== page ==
Maternity wards closed 382 times last year in England
More than 40% of maternity wards in England closed their doors to expectant mothers at least once in 2016, data obtained by the Labour Party suggests.
Responding to a Freedom of Information request, 42 out of 96 trusts said they had shut maternity wards temporarily on a total of 382 occasions.
The most common reasons given were too few staff and not enough beds.
The government said closures are "well rehearsed" and it was "misleading" to say they were down to staff shortages.
The Royal College of Midwives said that sometimes it was right to close a unit and divert new admissions - when the safety of mothers and babies already being treated in the hospital might be compromised, for example.
But doing so on a regular basis could reflect underlying problems with the number of expert staff.
The data shows that in 2016 maternity units were closed on 382 separate occasions, compared with 375 in 2015 and 225 in 2014.
Some were closed overnight, while other closures lasted more than 24 hours.
Forty of the 136 hospital trusts in England did not respond to requests for information.
Those that did included:
- Royal Berkshire NHS Foundation Trust closed its maternity unit on 30 occasions in 2016, citing "insufficient midwifery staffing for workload"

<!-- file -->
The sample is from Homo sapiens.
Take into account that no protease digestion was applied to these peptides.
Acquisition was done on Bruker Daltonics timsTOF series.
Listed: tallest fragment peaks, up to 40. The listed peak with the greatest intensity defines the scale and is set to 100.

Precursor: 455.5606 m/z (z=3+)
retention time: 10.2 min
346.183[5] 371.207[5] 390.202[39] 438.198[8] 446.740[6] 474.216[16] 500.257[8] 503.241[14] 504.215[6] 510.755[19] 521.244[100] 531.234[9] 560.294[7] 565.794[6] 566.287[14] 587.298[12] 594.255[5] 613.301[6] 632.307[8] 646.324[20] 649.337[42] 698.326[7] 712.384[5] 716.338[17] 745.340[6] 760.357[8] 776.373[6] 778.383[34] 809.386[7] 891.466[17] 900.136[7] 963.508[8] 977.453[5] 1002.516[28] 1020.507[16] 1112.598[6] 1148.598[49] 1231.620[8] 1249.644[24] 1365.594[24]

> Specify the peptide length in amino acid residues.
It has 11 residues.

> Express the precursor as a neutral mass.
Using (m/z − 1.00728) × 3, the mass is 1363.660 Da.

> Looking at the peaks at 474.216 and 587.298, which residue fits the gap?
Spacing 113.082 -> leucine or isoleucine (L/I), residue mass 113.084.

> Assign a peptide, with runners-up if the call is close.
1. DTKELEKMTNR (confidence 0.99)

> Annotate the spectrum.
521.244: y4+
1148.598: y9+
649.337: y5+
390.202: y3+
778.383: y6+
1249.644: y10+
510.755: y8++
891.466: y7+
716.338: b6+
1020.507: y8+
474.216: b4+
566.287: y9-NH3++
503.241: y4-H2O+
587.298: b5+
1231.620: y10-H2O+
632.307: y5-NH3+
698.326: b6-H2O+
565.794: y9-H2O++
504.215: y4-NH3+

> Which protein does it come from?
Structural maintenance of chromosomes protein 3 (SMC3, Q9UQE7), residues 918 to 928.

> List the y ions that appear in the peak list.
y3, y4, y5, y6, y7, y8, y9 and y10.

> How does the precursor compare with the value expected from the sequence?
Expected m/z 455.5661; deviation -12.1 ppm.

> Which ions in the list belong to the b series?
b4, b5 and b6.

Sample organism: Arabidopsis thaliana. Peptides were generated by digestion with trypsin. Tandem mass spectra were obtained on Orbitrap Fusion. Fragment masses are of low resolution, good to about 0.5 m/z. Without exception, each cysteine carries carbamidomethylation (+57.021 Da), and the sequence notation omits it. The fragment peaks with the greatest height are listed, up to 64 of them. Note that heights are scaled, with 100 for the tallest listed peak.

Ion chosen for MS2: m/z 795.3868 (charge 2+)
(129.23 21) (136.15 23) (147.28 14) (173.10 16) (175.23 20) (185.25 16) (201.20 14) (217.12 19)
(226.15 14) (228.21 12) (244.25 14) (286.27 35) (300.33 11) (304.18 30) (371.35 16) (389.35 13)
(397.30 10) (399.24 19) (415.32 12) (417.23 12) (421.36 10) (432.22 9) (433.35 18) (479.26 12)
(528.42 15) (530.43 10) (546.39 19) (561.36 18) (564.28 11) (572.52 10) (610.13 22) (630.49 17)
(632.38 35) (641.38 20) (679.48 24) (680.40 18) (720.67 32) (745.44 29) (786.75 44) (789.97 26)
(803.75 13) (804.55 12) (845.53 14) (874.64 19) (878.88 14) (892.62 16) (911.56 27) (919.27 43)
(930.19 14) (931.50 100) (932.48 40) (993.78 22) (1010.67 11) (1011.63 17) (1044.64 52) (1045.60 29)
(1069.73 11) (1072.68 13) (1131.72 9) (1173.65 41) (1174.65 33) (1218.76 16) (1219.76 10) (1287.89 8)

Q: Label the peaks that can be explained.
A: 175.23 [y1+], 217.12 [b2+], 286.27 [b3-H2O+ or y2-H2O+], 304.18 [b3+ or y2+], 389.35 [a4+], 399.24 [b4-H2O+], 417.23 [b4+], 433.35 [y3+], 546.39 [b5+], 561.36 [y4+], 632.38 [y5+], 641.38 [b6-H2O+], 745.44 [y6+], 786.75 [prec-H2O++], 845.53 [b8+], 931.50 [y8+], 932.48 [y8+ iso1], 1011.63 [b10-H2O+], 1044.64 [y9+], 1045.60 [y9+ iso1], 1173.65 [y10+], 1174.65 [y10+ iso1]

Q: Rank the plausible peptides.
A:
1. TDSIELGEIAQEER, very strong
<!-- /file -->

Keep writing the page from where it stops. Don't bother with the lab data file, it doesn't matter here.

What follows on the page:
- Mid Yorkshire Hospitals NHS Trust closed its unit five times, once for 14.5 hours to "maintain safety and staffing levels"
- East Cheshire NHS Trust closed its maternity unit for eight hours, citing "full cot occupancy" in the neo-natal unit
- Bradford Teaching Hospitals NHS Foundation Trust closed its maternity unit 10 times, because of capacity, high activity and staffing
Shadow health secretary Jonathan Ashworth said: "These findings show the devastating impact which Tory underfunding is having for mothers and children across the country.
"The uncertainty for so many women just when they need the NHS most is unthinkable."
Sean O'Sullivan, from the Royal College of Midwives, said the figures highlighted the pressures on maternity services in England, where there was a shortage of 3,500 full-time midwives.
"If units are regularly and persistently having to close their doors, it suggests there is an underlying problem around capacity and staffing levels that needs immediate attention."
He also said it was upsetting and distressing for women to be diverted to other hospitals when they were in labour.
National Childbirth Trust senior policy adviser Elizabeth Duff said it was "appalling" that pregnant women "are pushed from pillar to post in the throes of labour".
"New maternity policy in England stresses the need for locally based services which must have enough midwives so that women are not turned away in labour," she said.
'Matter of hours'
A Department of Health spokesperson said there were now more than 2,000 additional midwives compared with May 2010.
There are also 6,500 midwives currently in training.
"Temporary closures in NHS maternity units are well rehearsed safety measures, which we expect trusts to use to safely manage peaks in admissions," the spokesman said.
"To use these figures as an indication of safe staffing issues, particularly when a number of them could have been for a matter of hours, is misleading because maternity services are unable to plan the exact time and place of birth for all women in their care."